Brazil­ians protest against pres­i­dent over run­away cor­rup­tion, re­ces­sion


Hun­dreds of thou­sands of protesters de­manded Brazil­ian Pres­i­dent Dilma Rouss­eff’s res­ig­na­tion Sun­day, blam­ing her and the left­ist Work­ers’ Party for run­away cor­rup­tion and loom­ing re­ces­sion in Latin Amer­ica’s big­gest coun­try.

Crowds singing the na­tional an­them and chant­ing “Dilma out!” pa­raded through the cap­i­tal Brasilia, Rio de Janeiro, the coun­try’s largest city Sao Paulo and else­where across Brazil.

With some counts still in­com­plete, the G1 news site re­ported the latest po­lice es­ti­mate for turnout to be 866,000 in dozens of cities and towns.

Or­ga­niz­ers claimed a to­tal of 1.9 mil­lion, in­clud­ing a mil­lion in Sao Paulo, where po­lice counted only 350,000.

It was the third ma­jor an­tiRouss­eff protest this year, with 600,000 de­mon­stra­tors tak­ing to the streets in April and at least one mil­lion in March.

Less than a year into her sec­ond term, Rouss­eff is all but a lame duck, with the op­po­si­tion con­sid­er­ing con­tro­ver­sial im­peach­ment pro­ceed­ings, and the coun­try’s elite caught in a vast em­bez­zle­ment scan­dal cen­tered on state-oil com­pany Petro­bras.

“We can’t take this cor­rup­tion any longer,” said Roge­rio Che­quer, leader of the Vem Pra Rua (Go on the Streets) group, which helped or­ga­nize the protests.

“If Congress has even a min­i­mum of sense, it will de­cide on im­peach­ment,” he said at the Sao Paulo march, where many in the crowd wore the na­tional football team’s fa­mous yel­low shirt.

Rouss­eff, a for­mer left­ist guer­rilla, has likened im­peach­ment threats to a coup plot and in­sists she will not be forced from of­fice.

Late Sun­day, her spokesman Ed­inho Silva said “the gov­ern­ment sees these demon­stra­tions

as part of nor­mal democ­racy.”

Cor­rup­tion and Car­ni­val

These are dark days for Brazil, which hosts the Sum­mer Olympics in Rio next year.

The world’s sev­enth- largest econ­omy is slid­ing into re­ces­sion, its credit rat­ing re­duced to near junk sta­tus.

Aus­ter­ity mea­sures have re­placed the eco­nomic go- go years fu­eled by Chi­nese de­mand for com­modi­ties, while the ever- ex­pand­ing Petro­bras bribes and em­bez­zle­ment probe is fu­el­ing a deep po­lit­i­cal cri­sis.

Pros­e­cu­tors have brought charges against a who’s who of Brazil­ian movers and shakers, in­clud­ing the bil­lion­aire head of the global con­struc­tion com­pany Ode­brecht and a navy ad­mi­ral once tasked with over­see­ing a se­cret nu­clear pro­gram.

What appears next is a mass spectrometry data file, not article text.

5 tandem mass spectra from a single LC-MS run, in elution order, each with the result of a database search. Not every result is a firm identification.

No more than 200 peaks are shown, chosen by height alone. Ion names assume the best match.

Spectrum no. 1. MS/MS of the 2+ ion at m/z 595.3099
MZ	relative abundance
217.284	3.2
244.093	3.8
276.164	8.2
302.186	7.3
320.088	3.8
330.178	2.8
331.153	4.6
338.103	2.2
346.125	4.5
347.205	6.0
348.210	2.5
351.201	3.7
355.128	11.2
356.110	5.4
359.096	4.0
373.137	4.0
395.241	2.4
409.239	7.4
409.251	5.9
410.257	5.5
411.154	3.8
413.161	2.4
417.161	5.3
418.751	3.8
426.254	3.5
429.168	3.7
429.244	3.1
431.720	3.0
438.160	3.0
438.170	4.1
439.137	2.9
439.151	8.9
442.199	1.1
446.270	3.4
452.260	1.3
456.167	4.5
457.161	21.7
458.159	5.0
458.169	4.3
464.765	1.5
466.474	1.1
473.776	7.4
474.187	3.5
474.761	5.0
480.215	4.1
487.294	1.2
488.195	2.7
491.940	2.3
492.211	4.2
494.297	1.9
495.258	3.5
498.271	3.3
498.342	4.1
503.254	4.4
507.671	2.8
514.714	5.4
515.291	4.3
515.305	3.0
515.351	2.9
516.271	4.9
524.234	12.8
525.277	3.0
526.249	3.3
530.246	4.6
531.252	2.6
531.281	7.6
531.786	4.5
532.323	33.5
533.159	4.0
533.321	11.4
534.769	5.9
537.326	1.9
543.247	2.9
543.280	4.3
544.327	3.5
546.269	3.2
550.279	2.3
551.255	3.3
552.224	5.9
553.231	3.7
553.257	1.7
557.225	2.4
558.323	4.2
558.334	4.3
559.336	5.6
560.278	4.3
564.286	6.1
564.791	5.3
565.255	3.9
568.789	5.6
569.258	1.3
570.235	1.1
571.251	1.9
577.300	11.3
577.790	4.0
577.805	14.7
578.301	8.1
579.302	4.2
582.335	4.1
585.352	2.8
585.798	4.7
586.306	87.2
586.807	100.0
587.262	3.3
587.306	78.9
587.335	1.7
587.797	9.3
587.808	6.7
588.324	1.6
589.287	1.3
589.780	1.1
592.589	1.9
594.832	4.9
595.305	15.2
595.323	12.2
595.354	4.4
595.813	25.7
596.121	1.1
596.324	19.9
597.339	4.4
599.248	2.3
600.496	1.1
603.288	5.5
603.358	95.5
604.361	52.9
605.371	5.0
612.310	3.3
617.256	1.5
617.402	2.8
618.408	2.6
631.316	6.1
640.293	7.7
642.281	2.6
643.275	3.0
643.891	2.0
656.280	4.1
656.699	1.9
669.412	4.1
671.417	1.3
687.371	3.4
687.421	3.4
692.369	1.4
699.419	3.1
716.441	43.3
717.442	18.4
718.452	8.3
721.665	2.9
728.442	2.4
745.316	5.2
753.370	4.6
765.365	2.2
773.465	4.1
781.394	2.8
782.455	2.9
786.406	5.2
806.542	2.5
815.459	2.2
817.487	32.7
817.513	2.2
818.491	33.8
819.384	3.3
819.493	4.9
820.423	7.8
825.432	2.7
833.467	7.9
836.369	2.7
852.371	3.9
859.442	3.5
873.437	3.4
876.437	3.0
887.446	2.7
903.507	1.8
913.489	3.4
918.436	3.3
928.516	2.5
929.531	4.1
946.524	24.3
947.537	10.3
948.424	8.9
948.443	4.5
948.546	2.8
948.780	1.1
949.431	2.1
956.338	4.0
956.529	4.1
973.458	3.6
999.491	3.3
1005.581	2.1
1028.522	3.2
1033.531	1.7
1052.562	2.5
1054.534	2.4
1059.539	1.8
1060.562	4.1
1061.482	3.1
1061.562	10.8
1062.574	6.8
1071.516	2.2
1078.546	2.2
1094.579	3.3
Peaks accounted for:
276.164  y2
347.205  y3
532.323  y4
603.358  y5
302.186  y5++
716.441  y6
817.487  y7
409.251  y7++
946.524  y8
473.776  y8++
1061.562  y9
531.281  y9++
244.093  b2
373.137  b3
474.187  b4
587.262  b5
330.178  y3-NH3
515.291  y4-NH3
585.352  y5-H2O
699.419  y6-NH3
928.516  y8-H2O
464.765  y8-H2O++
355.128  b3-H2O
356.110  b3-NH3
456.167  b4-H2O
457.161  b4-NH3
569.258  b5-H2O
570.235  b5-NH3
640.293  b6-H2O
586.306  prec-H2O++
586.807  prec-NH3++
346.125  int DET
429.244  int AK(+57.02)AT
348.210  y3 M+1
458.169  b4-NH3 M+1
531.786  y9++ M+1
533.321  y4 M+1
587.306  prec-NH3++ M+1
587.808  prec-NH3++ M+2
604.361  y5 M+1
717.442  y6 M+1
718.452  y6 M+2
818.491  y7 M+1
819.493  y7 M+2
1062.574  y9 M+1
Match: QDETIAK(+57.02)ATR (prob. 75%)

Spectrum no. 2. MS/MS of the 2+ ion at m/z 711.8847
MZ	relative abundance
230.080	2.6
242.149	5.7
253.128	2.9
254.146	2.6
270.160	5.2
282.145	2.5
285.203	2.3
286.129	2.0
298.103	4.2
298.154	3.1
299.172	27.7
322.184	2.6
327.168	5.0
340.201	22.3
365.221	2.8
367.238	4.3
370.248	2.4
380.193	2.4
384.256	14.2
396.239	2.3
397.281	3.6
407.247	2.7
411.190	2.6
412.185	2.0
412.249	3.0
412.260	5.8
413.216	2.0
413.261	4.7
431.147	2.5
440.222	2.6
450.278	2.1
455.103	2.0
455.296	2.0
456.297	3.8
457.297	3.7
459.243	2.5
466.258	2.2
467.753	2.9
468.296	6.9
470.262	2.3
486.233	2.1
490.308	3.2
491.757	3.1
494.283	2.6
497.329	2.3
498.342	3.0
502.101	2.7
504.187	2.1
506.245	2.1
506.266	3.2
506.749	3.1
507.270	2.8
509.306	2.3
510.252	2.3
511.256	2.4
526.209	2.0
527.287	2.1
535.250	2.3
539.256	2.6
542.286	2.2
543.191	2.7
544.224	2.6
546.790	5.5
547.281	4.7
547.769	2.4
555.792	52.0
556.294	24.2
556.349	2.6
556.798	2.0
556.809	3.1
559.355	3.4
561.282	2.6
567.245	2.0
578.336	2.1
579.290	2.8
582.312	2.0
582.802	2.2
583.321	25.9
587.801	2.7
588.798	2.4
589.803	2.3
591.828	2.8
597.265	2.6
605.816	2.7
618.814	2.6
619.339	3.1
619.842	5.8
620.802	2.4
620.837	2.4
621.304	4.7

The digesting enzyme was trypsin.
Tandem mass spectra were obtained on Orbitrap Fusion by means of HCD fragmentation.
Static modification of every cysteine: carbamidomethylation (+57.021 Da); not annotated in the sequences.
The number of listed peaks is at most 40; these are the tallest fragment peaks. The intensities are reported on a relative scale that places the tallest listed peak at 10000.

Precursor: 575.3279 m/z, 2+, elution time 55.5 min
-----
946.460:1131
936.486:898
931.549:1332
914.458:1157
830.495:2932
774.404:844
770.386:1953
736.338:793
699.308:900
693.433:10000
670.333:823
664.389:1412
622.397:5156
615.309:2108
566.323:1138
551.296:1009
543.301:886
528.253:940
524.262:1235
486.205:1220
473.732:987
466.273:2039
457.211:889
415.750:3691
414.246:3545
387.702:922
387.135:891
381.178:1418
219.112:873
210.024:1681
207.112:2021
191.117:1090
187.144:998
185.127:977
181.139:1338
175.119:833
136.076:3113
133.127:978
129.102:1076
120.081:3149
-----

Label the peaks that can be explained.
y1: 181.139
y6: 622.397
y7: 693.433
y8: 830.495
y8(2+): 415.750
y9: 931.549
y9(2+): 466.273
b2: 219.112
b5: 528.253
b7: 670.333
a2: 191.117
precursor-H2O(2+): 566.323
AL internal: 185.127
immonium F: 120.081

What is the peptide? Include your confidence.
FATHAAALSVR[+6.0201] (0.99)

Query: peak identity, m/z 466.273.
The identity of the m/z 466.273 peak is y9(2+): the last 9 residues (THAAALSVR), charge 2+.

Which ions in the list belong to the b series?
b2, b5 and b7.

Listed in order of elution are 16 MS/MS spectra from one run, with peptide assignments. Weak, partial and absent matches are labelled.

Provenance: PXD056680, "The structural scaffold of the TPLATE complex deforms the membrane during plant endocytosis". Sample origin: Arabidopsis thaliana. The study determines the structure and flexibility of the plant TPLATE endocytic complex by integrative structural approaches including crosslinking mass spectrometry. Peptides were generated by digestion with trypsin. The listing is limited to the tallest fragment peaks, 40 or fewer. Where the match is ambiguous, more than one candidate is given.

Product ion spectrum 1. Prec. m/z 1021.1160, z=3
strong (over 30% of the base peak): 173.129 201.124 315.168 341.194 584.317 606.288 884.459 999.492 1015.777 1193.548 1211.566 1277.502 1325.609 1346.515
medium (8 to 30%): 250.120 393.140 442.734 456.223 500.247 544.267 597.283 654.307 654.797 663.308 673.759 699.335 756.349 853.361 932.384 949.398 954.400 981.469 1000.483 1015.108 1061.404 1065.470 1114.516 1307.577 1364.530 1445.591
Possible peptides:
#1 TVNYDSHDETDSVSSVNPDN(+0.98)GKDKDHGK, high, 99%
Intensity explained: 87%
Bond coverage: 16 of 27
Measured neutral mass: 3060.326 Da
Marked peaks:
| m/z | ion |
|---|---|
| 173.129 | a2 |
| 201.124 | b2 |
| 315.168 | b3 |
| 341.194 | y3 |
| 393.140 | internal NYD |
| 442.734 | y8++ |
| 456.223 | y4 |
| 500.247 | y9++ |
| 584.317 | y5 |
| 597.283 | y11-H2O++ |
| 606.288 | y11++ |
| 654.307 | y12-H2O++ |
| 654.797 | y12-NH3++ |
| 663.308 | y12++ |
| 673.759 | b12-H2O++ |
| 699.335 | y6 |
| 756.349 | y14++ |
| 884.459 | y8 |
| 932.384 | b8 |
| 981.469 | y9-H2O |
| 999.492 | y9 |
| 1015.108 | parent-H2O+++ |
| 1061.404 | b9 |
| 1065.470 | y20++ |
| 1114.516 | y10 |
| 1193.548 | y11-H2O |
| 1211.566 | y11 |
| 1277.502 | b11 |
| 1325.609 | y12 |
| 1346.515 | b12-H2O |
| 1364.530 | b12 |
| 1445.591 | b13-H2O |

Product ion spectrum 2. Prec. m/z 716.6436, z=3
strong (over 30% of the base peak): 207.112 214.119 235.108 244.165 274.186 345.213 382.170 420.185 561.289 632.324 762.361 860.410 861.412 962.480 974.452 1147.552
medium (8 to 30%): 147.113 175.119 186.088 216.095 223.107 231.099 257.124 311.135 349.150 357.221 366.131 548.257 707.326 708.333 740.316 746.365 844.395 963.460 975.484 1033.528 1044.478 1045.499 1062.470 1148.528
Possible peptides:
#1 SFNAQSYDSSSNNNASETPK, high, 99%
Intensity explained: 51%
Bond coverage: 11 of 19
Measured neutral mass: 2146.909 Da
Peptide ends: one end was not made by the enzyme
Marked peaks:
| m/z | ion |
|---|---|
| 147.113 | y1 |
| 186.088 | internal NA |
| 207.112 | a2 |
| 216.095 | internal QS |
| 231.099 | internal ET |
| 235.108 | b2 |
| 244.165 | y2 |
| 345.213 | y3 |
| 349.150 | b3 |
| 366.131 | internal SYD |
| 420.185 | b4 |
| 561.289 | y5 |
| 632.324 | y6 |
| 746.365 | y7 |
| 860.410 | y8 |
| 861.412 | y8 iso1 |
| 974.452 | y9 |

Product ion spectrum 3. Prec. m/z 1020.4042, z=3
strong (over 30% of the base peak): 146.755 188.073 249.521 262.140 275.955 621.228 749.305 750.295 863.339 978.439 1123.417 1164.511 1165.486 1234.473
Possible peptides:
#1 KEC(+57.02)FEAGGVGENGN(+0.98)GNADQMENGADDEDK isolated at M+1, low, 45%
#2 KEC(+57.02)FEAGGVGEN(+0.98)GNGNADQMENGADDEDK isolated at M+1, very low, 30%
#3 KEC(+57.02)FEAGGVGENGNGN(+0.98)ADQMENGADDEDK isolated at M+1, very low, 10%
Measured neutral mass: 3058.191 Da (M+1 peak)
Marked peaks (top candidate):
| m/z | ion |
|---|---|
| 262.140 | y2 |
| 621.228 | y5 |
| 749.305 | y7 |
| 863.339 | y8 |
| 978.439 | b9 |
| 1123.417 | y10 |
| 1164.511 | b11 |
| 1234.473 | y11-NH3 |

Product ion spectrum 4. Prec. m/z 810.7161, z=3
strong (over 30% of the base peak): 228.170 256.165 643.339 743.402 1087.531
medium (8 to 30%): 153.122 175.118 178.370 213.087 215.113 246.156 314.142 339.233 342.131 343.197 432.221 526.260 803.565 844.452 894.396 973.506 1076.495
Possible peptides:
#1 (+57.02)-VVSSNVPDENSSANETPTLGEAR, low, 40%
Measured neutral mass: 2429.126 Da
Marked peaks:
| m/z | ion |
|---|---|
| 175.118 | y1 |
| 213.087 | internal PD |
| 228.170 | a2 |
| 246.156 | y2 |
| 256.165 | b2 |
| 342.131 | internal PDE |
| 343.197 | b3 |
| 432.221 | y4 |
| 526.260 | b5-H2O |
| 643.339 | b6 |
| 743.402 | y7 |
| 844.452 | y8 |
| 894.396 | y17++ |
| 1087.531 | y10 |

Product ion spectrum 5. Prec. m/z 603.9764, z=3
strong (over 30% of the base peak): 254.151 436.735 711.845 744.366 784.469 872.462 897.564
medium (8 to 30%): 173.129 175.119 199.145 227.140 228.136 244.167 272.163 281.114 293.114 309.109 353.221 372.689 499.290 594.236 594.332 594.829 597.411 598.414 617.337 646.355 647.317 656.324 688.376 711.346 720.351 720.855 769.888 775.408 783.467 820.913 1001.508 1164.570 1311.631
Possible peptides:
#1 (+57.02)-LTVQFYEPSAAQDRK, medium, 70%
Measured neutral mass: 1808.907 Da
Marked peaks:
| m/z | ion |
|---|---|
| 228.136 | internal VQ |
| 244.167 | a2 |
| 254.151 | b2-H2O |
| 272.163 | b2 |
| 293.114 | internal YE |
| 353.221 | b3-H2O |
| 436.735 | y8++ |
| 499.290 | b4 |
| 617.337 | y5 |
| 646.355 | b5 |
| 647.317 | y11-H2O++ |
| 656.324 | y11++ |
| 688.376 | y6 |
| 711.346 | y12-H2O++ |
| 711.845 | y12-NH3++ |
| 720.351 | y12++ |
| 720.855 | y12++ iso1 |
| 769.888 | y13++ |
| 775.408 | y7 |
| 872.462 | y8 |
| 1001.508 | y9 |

Rouss­eff’s Work­ers’ Party has been badly hit by the scan­dal and she has been tainted by as­so­ci­a­tion, even if not di­rectly im­pli­cated.

Her party’s trea­surer was among those ar­rested in April.

The bois­ter­ous but peace­ful crowds in towns and cities across the coun­try pinned the blame on Rouss­eff, il­lus­trat­ing how Brazil’s “Iron Lady” has be­come the least pop­u­lar pres­i­dent in mod­ern times, with sin­gle- digit rat­ings.

In Rio, there was a car­ni­val­like mood. Samba mu­sic blasted, some protesters car­ried surf­boards, oth­ers rode skate­boards and many wore biki­nis or bathing suits.

But protesters said their op­po­si­tion to Rouss­eff and the Work­ers’ Party is se­ri­ous.

“They’re loot­ing Brazil, steal­ing ev­ery­thing,” said Jorge Por­tu­gal, 63, who is re­tired from a job in mar­ket­ing.

In Brasilia, re­tired engi­neer Elino Alves de Mo­raes, 77, called for Rouss­eff and her “gang” to be jailed.

At a rally in Belo Hor­i­zonte, the man who nar­rowly lost to Rouss­eff in her deeply di­vi­sive 2014 re­elec­tion, Ae­cio Neves, said the protests show that “Brazil has wo­ken up.”

But one of the most pop­u­lar he­roes for the op­po­si­tion masses was not Neves or even a politi­cian — it was Ser­gio Moro, the 43- year- old judge han­dling the Petro­bras cases.

“We are all Moro,” plac­ards read, and “Power to Ser­gio Moro!”

“Judge Moro is the coun­try’s sal­va­tion,” said one Sao Paulo pro­tester, Jose Fre­itas, 88.

Im­peach­ment Threat

Rouss­eff is strug­gling to stay afloat. The ques­tion is whether op­po­nents dare drag her all the way down.

A key fig­ure in her frag­ile gov­ern­ing coali­tion, House Speaker Ed­uardo Cunha, de­fected in July and is con­sid­er­ing whether to pull the trig­ger on im­peach­ment pro­ceed­ings.

An­a­lysts say Cunha — un­der in­ves­ti­ga­tion for al­legedly de­mand­ing a US$5 mil­lion bribe — is wait­ing to be sure that Congress would fol­low his lead, while Rouss­eff is rac­ing to ne­go­ti­ate a truce.

One pos­si­ble re­lief for her came ear­lier this week when she and Se­nate Pres­i­dent Re­nan Cal­heiros — un­der in­ves­ti­ga­tion in the Petro­bras af­fair — agreed to mar­ket- pleas­ing re­forms.

The deal took Rouss­eff ever fur­ther from her so­cial­ist roots, but could help lure her rightwing op­po­nents from the cliff edge.

“The mid­dle classes want to kick her out of power in any way, but to what end?” asked An­dre Per­feito, head economist at Grad­ual In­ves­ti­men­tos.

“In busi­ness cir­cles and the elite, there’s an idea that it would be even worse if she left. It doesn’t mean they’re for Rouss­eff, but that get­ting rid of her would be even riskier.”

Cap­tured from the In­ter­net

The Shin Kong Mit­sukoshi Depart­ment Store Hs­inYi A8 is seen in this Oct. 4, 2008 photo up­loaded to the Wiki­me­dia Com­mons by user kiri­gakure­tora. Shin Kong Life an­nounced yesterday that it plans to sell the shop­ping cen­ter in Taipei’s eastern com­mer­cial dis­trict with a start­ing bid of NT$28 bil­lion. As the unit is leased with a re­turn on in­vest­ment of 2.5 per­cent, it of­fers po­ten­tial against com­peti­tors in high­end dis­tricts of both Sin­ga­pore and Hong Kong, which have re­turn rates of 1.5 to 2.4 per­cent, ac­cord­ing to Jones Lang LaSalle, Inc. The auc­tion for the prop­erty will be held on Oct. 20.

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